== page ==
As we break down each section of the body throughout our kinesics class, analyzing gestures, postures, and expressions, we are given a window into a person’s mind. This analysis lets us figure out how you really feel in any given situation. It is the domain that everyone is waiting for, the opportunity to learn how to read body language. Being able to understand and predict a person’s intentions gives us the ability to tip the scales of any engagement in our favor.
Some people pick up how to read body language right away while other students look at all the different meanings that each gesture could have and become overwhelmed by the wealth of possibilities. When I first started learning, I was that guy. It took me some time to become comfortable and confident in my ability to read people. There are so many different gestures and expressions out there, that it seemed overwhelming. Then I learned how to make it easier.
When I am profiling and observing people, I break all kinesic cues into just a couple of different categories. The first question that I ask myself is, “Does this person look comfortable or uncomfortable?” Are his arms crossed because he is putting up a barrier? Are his arms crossed because he is sitting in a chair that doesn’t have armrests? Or are his arms crossed because he is cold? All answers could be correct assessments in different situations, but if you simplify it the scenario by figuring out if that indicator fits a cluster that shows comfort vs. discomfort, your assessments will be easier, faster, and more accurate. I ignore the face during this question but focus on the indicators below the shoulders. A person can focus on their facial expressions and try to put on the front that they are comfortable. The face can often times deceive you, but people rarely think to focus on what their hands and feet are doing.
The second question that I ask myself is, “Is the person trying to be dominant or submissive?” If I see people interacting with each other, I want to know who the dominant types are and who the submissive ones are. If, during a conversation, I see a person who is listening with slumped shoulders, their hands clasped gently behind their back, a slight lean forward with the torso, thus making them look smaller (almost apologetically), I can reasonably assume that this person is the submissive one in the group. Comparing that person with the other member in the group who is standing tall, possibly a slight lean forward (but making themselves look larger instead of smaller), with either their hands on their hips or using them to point and give direction.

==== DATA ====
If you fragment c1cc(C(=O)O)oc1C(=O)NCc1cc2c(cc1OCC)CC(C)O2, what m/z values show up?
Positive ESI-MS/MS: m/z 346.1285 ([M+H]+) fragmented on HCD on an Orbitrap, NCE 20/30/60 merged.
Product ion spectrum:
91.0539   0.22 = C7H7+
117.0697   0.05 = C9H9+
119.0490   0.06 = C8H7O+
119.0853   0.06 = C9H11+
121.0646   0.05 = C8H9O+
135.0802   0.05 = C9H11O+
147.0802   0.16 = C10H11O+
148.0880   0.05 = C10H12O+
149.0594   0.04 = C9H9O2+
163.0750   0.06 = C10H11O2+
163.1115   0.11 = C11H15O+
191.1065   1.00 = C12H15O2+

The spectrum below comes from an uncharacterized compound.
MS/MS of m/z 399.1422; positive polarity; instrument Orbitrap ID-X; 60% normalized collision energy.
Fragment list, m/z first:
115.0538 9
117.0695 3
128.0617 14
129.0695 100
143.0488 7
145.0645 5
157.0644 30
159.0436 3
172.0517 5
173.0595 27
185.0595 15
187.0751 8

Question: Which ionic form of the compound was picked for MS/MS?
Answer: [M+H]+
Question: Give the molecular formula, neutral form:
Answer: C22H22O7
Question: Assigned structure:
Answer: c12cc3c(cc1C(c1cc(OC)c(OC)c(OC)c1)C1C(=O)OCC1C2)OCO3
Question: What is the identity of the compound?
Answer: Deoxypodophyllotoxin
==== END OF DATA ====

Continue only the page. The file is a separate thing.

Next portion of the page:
We can apply this to our baseline for a Starbucks. I expect to see all types of behavior (dominant, submissive, comfortable and uncomfortable) from a customer, which ties into where they are in the customer process. Want to read more about the process? When a person comes into the store, especially when it is crowded and the line is tightly packed, I expect to see uncomfortable behavior. With strangers inside of their intimate proxemic zone, less than 18 inches away from them and behind them, I should see barriers and mild uncomfortable behavioral cues due to that proxemic invasion.
However, once a person gets to the cashier to order, I expect to see dominant behavior as they are telling the employee what they want. I will usually see hands on the counter, making themselves look larger and a slight forward lean in the torso as they place their order. This isn’t a conscious thought, but it is very often the position we observe from customers, as they are in charge of the interaction.
Once their order is complete, the person will usually revert back to submissive behavior. This is likely due to the person being completely at the mercy of the people making their drink without any real control over the situation. Submissive behavior may be replaced by uncomfortable behavior if the person is frustrated or impatient with the time that the process is taking.
Once they have their drink, I would expect to see dominant behavior from a person again as they pick up their order and either find a seat or leave the store. They are no longer in a forced submissive role at this point.
By categorizing all kinesic cues in this much more simple method, I no longer have to understand each indicator individually, but can observe the whole body and understand their emotional state. Depending on which study on body language you read, anywhere from 60-90% of all communication is non-verbal. There is no need to complicate the process. The goal is simply to understand what is being said.